Why Healthcare is not a Right
Recently, Oprah, had an episode about healthcare. Oprah, Michael Moore and other guests continued to refer to healthcare as a right. Many people disagree with this fundamental issue, but have difficulty articulating why. So here is my best effort to explain to the five people who read this blog, why it is I believe that healthcare is not a “right.”
The classic response is that a right is not something someone gives you, but something that no one can take away. This a good bumper sticker, but it is not terribly instructive if you’re not already convinced.
I don’t presume to solve the problem of escalating healthcare costs, but it is worth putting the issue in context. Due in part to rapid advances in medical treatments, ordinary people are being forced to choose between bankruptcy and lifesaving treatments that didn’t exist only a few years ago. Rampant lawsuits, anti-healthcare provider forces and those evil profit seekers can be left for another time. A more basic question, however, is whether you (and I) have a right to healthcare.
Contrary to our bumper sticker slogan, rights are not unlimited and can be restricted or even taken away. For example, you have the right to liberty (to walk freely wherever you please). But others can restrict that right in certain circumstances. You cannot, for example, walk freely through your neighbors bedroom at night. That would violate their right to privacy. If you commit a crime and are tried and convicted, your liberty can be revoked completely.
Rights really only make sense in the context of a lawful society. Governments are instituted, as a basic matter, to determine where one person’s rights end and another’s begins. For example, you have a right to free speech, but others have a right against defamation. If you say something untrue and defamatory about someone, the government can determine whose right trumps.
From the perspective of the government, a right is something that can be ensured to one citizen without taxing (or burdening, in the broadest sense) another citizen. For example, the government can ensure your right to free speech without any cost to anyone else. No one has to listen (you do not, for example, have the right to be listened to). Nor does anyone have to publish your work. You do not, however, have the right to a full-page spread in the Wall Street Journal. That would place an undue burden on the Wall Street Journal and would infringe on their rights of property and freedom of association. If, however, you can afford to, you can purchase a full page ad (or the Wall Street Journal itself) and say pretty much whatever you want. (Subject, of course, to others’ rights to be free from defamation and other torts).
In a (mostly) free and (mostly) just society like ours, rights are plentiful. You have, to name a few, the right to bear arms, the right to your life, your liberty, the pursuit of your happiness. To be sure, however, this does not mean the government must buy you a gun. Nor does it mean government must purchase the things that make you happy. It only means that government cannot restrict these rights without due process of law.
This is the crux of the issue: there is a difference between a right and a need. For example, you need food, clothing and shelter. You have a right to pursue these needs; the government will not prevent you from buying a home, buying food or buying a new pair of jeans. The government does not, however, owe you a house, food or clothing. You have no right to housing, no right to food and no right to clothing.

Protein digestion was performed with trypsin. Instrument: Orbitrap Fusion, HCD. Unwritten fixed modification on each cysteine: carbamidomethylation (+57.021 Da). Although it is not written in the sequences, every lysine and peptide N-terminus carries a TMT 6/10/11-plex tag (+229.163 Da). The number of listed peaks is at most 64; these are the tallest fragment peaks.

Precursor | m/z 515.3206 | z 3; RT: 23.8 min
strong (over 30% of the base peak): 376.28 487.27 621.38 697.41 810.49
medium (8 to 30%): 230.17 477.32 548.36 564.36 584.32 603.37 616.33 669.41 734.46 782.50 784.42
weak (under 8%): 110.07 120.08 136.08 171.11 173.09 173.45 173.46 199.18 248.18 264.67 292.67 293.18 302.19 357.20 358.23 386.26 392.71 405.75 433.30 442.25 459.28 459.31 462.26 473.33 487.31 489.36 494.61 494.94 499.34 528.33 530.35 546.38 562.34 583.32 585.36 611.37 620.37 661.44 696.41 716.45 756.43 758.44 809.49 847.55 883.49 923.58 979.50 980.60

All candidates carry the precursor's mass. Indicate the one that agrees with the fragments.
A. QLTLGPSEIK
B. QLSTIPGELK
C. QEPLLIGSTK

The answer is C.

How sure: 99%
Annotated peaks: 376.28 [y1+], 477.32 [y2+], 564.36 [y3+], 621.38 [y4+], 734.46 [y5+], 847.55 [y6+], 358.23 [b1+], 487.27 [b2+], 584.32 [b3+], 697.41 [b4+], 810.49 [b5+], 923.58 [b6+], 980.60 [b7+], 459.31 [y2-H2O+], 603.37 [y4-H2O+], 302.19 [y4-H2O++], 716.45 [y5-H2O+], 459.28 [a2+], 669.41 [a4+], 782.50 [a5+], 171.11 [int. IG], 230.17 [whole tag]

Consider a small society of 100 people, with laws similar to ours. Let’s assume 2 of these people are unable, for whatever reason, to afford their own home. Among the other people are a carpenter, a logger, a blacksmith, a painter and a plumber. If the government is to provide those two people with housing, it has to either (i) tax everyone to pay the workmen to build the house or (ii) compel the workmen to build the house for free. Either way, the government must take something of value to provide this need to those who cannot obtain it on their own.
So it is with healthcare. You need healthcare. Everyone does. But in order to provide you with that need, the government has to take from someone else. They either have to tax those who can afford it or compel the doctors, pharmacists and hospitals to provide it for free. You may think, as clearly many do, that this is not such an evil thing. Think back to that “free” house, though. Think how hard those workmen would work if they knew that they either weren’t being paid for their efforts, or that some nebulous body called “taxpayers” were paying them. Also, consider how many people would voluntarily buy their own house when they knew that others had gotten one for free. Imagine the standard of construction and innovation that would develop if housing were treated as a right; as something the government needed to provide. Would a carpenter invest in a new type of construction equipment if he made no profit?
Of course, governments do this all the time. They tax one citizen to pay for another’s welfare (literally and figuratively). They tax me to pay for your social security. They tax you to pay for my passport. They tax all most of us to provide for our common defense. The point, however, is that that does not make it a right.
Governments have many purposes. The common defense is one that most people agree on as a valid rationale for taxes. Saving the spotted owl, however, is debatable. So too is providing healthcare.
UPDATE: Thanks to John Hawkins at Right Wing News and the David All Group for the acknowledgment!
SECOND UPDATE: Thanks for your continued support! Please take a look at the Daily Danet Newsstand. If you liked this article, you might like this anti-Obamacare design: